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  Sports   Cricket  15 Mar 2017  Keeping emotions in check might be tough in Ranchi

Keeping emotions in check might be tough in Ranchi

Published : Mar 15, 2017, 5:06 am IST
Updated : Mar 15, 2017, 5:46 am IST

The third Test won’t be any different from the first two.

The damp spots on the Ranchi pitch appear blackish. (Photo: Twitter)
 The damp spots on the Ranchi pitch appear blackish. (Photo: Twitter)

A cracker of a Test match is in the offing. The third Test won’t be any different from the first two. In fact, the pitch could be a repeat of Pune’s substandard surface on which competent Test batting can be commanded only by very few.

What this would mean, of course, is that emotions will tend to fly out of control. We may have had two emotionally draining Tests in another series in which the sparks have been flying freely.

Players sometimes tend to think about why not let the emotions go. But then once anger creeps in, it is not an easy emotion to control. As the mind coaches tend to say, only channelised anger can help a sportsman rather than rage although some like John McEnroe used an inner rage to raise their performance in an extremely competitive situation. But then cricket likes to think of itself as the metaphor for fair play in which players are supposed to keep their emotions in check before a global audience for the gentleman’s game.  

The picture on Twitter of the pitch at Ranchi, set to make its debut as a Test match centre, was a dead giveaway although it must be said that it seems to have been taken just after the watering can had gone over it, which is why the damp spots tended to look blackish and devilish. It is true all have been somewhat obsessed by the quality of the playing surfaces in this series, much to the ire of Anil Kumble who is unable to fathom the reason why the focus is so much on this.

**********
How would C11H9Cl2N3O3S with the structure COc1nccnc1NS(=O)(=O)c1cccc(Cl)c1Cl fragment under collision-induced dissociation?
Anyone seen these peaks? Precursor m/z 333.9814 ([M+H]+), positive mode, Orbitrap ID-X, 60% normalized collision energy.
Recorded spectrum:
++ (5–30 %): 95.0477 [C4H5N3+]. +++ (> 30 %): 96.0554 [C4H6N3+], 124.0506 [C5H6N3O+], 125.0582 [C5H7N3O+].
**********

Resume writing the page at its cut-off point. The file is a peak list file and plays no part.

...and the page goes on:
Cricketers are expected to play on any surface that is laid out by the curator. But then Team India should not crib if the surfaces in South Africa are watered so heavily that the damp stays underneath and allows the ball to seam around. Nor should we complain if there is a touch of green in England and New Zealand pitches, also if they are sportingly firm and bouncy in Australia. The larger question, however, is whether bad pitches can lead to good cricket.

This is the difference India is unable to make out when there has to be some distinction to be made between a turning pitch tending to help spin and a complete horror in which the fast bowlers tend to come off at variable heights even as spinners are called for height for deliveries that sometimes, though rarely, tend to fly off worn out spots. Deliberate under-preparation can lead to some awkward questions about bounce from pace and spin.

Team India has gambled so much on designer pitches being manufactured for them under the supervision of the national curator Daljit Singh that a normal pitch as in the Rajkot Test, the first of the long season, has become a rarity. There is no way out of the conundrum of how to find a balance between performances at home and abroad as the host has to keep making these pitches on which it can hope to grab the advantage by its grater balance in the team in such conditions with bowling all-rounders. But the theory does not always work well as we saw in Pune.

The toss becomes so crucial that the very idea of bad pitches is a gamble on what is a straightforward 50:50 proposition no matter how lucky a captain considers himself to be in tossing the coin or calling it. In that sense, the two captains who are also the leading batsmen on either side, are under greater pressure than on normal pitches on which batting second is not that great a challenge and in fact may favour the side as there is always more life in the conditions to exploit at the start of a Test, particularly in England and New Zealand.

Indian pitches do tend to flatten out a bit and promise to improve in the course of a match, but once the footmarks come into play, they can reduce everything else to an illusion. The demand on skills becomes so acute that the first innings usually become enormously crucial in India. Not even taking a handsome lead as Australia did in Bengaluru is a guarantee against a fourth innings collapse.  Which is all the more reason why reason sometimes deserts the players, much like it did in the famous Smith ‘brain fade’ as well as in the anger so visible on  Kohli’s visage every minute he is on the field.

Tags: test match, twitter, anil kumble